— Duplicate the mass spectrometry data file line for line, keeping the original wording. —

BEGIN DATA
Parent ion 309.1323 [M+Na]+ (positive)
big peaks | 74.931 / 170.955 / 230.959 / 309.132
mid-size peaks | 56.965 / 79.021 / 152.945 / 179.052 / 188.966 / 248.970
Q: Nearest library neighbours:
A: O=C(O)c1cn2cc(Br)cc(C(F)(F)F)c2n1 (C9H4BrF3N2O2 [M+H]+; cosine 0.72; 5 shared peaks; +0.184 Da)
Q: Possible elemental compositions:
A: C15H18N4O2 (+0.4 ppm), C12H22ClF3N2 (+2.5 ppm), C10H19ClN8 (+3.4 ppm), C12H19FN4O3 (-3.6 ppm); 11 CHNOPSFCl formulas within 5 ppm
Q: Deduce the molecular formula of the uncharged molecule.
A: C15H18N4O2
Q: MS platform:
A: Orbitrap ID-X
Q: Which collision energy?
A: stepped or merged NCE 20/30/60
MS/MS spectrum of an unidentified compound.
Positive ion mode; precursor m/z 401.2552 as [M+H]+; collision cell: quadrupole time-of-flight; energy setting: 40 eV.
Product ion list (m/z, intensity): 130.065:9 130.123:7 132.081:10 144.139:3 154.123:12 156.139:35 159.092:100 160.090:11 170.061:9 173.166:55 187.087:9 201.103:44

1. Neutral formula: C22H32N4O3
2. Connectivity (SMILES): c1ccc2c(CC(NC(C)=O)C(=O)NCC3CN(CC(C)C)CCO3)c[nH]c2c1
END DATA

Parent ion 309.1323 [M+Na]+ (positive)
big peaks | 74.931 / 170.955 / 230.959 / 309.132
mid-size peaks | 56.965 / 79.021 / 152.945 / 179.052 / 188.966 / 248.970
Q: Nearest library neighbours:
A: O=C(O)c1cn2cc(Br)cc(C(F)(F)F)c2n1 (C9H4BrF3N2O2 [M+H]+; cosine 0.72; 5 shared peaks; +0.184 Da)
Q: Possible elemental compositions:
A: C15H18N4O2 (+0.4 ppm), C12H22ClF3N2 (+2.5 ppm), C10H19ClN8 (+3.4 ppm), C12H19FN4O3 (-3.6 ppm); 11 CHNOPSFCl formulas within 5 ppm
Q: Deduce the molecular formula of the uncharged molecule.
A: C15H18N4O2
Q: MS platform:
A: Orbitrap ID-X
Q: Which collision energy?
A: stepped or merged NCE 20/30/60
MS/MS spectrum of an unidentified compound.
Positive ion mode; precursor m/z 401.2552 as [M+H]+; collision cell: quadrupole time-of-flight; energy setting: 40 eV.
Product ion list (m/z, intensity): 130.065:9 130.123:7 132.081:10 144.139:3 154.123:12 156.139:35 159.092:100 160.090:11 170.061:9 173.166:55 187.087:9 201.103:44

1. Neutral formula: C22H32N4O3
2. Connectivity (SMILES): c1ccc2c(CC(NC(C)=O)C(=O)NCC3CN(CC(C)C)CCO3)c[nH]c2c1